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#To provide for public participation in the rulemaking process,
* (3)To prescribe uniform standards for the conduct of formal rulemakingand  adjudicatory proceedings (i.e., proceedings required by statute to be made on the record after opportunity for an agency hearing)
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#To prescribe uniform standards for the conduct of formal rulemaking and adjudicatory proceedings (i.e., proceedings required by statute to be made on the record after opportunity for an agency hearing), and
* (4)To restate the law of judicial review.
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#To restate the law of judicial review.
  
The Act  imposes upon agencies certain procedural requirements for two modes of agency decision making: rulemaking and adjudication. In general, the term “agency” refers to any authority of the government of the United States, whether or not it is within or subject to review by another agency—  but  excluding the Congress, the courts, and the governments of territories, possessions, or the District of Columbia.<ref>See 5 U.S.C. §§ 551(1), 701(b)(1) for other specific exemptions. </ref>  Definitions  of other terms may be found in section 551.  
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The APA imposes upon agencies certain procedural requirements for two modes of agency decision making: rulemaking and adjudication. In general, the term “agency” refers to any authority of the government of the United States, whether or not it is within or subject to review by another agency—but excluding the Congress, the courts, and the governments of territories, possessions, or the District of Columbia. Definitions of other terms may be found in [http://uscode.house.gov/view.xhtml?req=granuleid:USC-prelim-title5-section551&num=0&edition=prelim section 551].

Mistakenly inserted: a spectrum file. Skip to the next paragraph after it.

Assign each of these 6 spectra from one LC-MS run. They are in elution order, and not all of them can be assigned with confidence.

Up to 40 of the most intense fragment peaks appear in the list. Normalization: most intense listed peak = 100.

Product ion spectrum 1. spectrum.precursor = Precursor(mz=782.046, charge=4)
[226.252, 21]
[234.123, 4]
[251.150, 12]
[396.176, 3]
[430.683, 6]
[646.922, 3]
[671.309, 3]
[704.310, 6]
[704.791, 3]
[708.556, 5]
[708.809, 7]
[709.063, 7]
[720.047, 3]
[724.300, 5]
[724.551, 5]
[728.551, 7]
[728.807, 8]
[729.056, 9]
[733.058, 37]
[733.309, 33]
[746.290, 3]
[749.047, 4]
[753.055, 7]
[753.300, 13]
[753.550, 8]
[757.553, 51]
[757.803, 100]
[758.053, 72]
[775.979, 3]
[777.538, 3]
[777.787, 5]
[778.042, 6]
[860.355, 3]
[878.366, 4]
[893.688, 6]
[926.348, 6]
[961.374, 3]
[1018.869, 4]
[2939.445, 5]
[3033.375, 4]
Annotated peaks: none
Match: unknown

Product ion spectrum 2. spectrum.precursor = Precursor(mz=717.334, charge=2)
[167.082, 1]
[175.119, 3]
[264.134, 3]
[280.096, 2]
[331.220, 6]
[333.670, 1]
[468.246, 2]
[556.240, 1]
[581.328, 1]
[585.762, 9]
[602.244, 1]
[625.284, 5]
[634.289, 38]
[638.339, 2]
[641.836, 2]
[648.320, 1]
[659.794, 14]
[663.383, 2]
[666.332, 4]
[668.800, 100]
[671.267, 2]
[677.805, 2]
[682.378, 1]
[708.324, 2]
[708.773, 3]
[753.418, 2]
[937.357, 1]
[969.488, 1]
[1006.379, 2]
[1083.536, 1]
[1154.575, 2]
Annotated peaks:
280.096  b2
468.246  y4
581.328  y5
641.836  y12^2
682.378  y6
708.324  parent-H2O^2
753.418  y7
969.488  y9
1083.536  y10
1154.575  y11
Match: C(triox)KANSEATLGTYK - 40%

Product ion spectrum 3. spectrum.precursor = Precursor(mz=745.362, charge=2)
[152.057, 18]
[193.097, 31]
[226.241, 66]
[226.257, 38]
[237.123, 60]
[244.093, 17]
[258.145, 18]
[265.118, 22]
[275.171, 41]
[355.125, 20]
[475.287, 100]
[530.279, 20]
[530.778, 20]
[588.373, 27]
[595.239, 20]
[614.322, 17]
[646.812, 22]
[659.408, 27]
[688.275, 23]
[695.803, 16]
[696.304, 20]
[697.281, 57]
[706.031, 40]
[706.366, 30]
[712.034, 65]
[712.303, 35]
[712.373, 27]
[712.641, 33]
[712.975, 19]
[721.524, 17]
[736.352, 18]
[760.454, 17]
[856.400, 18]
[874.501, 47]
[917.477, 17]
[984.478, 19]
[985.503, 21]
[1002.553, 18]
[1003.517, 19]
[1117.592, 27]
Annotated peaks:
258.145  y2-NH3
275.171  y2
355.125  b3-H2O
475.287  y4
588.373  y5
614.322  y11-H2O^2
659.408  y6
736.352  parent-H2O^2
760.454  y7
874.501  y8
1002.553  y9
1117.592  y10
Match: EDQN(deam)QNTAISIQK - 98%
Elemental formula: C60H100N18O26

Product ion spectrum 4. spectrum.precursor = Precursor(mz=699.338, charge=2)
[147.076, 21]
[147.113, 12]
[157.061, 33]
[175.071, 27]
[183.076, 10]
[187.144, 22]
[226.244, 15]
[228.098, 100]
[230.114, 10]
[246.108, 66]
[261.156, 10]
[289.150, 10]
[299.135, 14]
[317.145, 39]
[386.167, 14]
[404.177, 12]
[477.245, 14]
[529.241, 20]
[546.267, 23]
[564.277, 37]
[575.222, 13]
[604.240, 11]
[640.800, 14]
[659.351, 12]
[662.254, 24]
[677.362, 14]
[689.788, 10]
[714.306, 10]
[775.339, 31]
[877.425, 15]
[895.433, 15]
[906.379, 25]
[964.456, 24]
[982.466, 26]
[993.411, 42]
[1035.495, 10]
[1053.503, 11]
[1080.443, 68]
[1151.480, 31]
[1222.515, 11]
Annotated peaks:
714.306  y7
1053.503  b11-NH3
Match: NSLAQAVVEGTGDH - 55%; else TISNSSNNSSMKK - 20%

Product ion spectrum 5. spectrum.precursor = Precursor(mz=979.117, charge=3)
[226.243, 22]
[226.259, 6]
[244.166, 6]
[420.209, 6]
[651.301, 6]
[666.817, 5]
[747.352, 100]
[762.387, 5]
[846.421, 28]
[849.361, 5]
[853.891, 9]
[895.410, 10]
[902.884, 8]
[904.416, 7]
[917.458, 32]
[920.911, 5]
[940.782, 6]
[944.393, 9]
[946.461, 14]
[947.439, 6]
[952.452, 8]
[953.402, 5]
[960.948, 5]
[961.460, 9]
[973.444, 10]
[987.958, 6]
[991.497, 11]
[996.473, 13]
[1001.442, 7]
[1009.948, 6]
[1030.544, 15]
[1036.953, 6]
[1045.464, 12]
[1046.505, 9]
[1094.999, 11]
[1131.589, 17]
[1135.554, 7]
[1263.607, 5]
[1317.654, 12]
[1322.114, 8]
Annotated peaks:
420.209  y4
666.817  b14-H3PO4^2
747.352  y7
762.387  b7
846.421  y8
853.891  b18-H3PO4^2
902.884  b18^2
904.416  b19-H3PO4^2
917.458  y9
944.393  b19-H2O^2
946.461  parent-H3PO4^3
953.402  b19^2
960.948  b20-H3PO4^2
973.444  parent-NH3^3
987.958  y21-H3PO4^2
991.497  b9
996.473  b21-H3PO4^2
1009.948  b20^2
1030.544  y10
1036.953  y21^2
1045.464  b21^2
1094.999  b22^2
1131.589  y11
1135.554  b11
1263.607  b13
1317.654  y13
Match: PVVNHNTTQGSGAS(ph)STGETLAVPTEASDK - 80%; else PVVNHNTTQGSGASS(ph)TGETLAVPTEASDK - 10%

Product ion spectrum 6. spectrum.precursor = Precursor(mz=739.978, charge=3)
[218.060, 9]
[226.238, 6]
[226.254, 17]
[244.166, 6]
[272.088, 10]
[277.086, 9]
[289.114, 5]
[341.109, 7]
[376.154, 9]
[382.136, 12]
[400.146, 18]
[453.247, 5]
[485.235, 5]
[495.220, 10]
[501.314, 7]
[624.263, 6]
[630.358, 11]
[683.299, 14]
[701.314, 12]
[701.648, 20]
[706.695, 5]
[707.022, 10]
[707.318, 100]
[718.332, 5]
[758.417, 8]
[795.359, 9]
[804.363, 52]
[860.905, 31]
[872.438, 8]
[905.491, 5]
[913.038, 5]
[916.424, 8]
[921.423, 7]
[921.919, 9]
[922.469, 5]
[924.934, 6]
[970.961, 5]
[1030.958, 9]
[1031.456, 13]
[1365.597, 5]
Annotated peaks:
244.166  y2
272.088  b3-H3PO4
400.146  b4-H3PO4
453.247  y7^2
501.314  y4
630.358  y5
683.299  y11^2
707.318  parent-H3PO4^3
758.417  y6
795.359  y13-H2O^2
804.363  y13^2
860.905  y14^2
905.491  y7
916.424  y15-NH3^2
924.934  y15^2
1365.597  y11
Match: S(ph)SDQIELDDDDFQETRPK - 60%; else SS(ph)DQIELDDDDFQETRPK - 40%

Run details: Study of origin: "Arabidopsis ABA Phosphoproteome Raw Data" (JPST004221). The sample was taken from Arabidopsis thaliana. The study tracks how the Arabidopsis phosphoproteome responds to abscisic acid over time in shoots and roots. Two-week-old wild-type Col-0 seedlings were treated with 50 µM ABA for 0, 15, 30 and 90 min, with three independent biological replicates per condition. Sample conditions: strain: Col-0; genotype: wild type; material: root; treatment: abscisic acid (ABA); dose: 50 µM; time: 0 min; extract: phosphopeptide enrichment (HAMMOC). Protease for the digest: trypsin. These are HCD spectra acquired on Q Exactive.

'''Structure of the Administrative Procedure Act.'''  The Administrative  Procedure  Act  has two major subdivisions: sections 551 through 559, dealing in general with agency proceduresand sections 701 through 706, dealing in general with judicial review. In addition, several sections dealing with administrative law judges (§§ 1305, 3105, 3344, 5372, and 7521) are scattered through title 5 of the United States Code.  The  sections  pertaining  to  judicial  review  are  discussed  in  Chapter  2  of  this  volume.  As  noted,  sections  552,  552a,  and  552b  are  also  discussed  in  separate  chapters,  as  are  the  new  sections  added  by  the  Administrative  Dispute  Resolution  and  Negotiated  Rulemaking  Acts.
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===Structure of the Administrative Procedure Act===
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The APA has two major subdivisions: [http://uscode.house.gov/view.xhtml?path=/prelim@title5/part1/chapter5/subchapter2&edition=prelim sections 551 through 559], dealing in general with agency procedures, and [http://uscode.house.gov/view.xhtml?path=/prelim@title5/part1/chapter7&edition=prelim sections 701 through 706], dealing in general with judicial review. In addition, several sections dealing with administrative law judges (§§ [http://uscode.house.gov/view.xhtml?req=granuleid:USC-prelim-title5-section1305&num=0&edition=prelim 1305], [http://uscode.house.gov/view.xhtml?req=granuleid:USC-prelim-title5-section3105&num=0&edition=prelim 3105], [http://uscode.house.gov/view.xhtml?req=granuleid:USC-prelim-title5-section3344&num=0&edition=prelim 3344], [http://uscode.house.gov/view.xhtml?req=granuleid:USC-prelim-title5-section5372&num=0&edition=prelim 5372], and [http://uscode.house.gov/view.xhtml?req=granuleid:USC-prelim-title5-section7521&num=0&edition=prelim 7521]) are scattered through title 5 of the United States Code.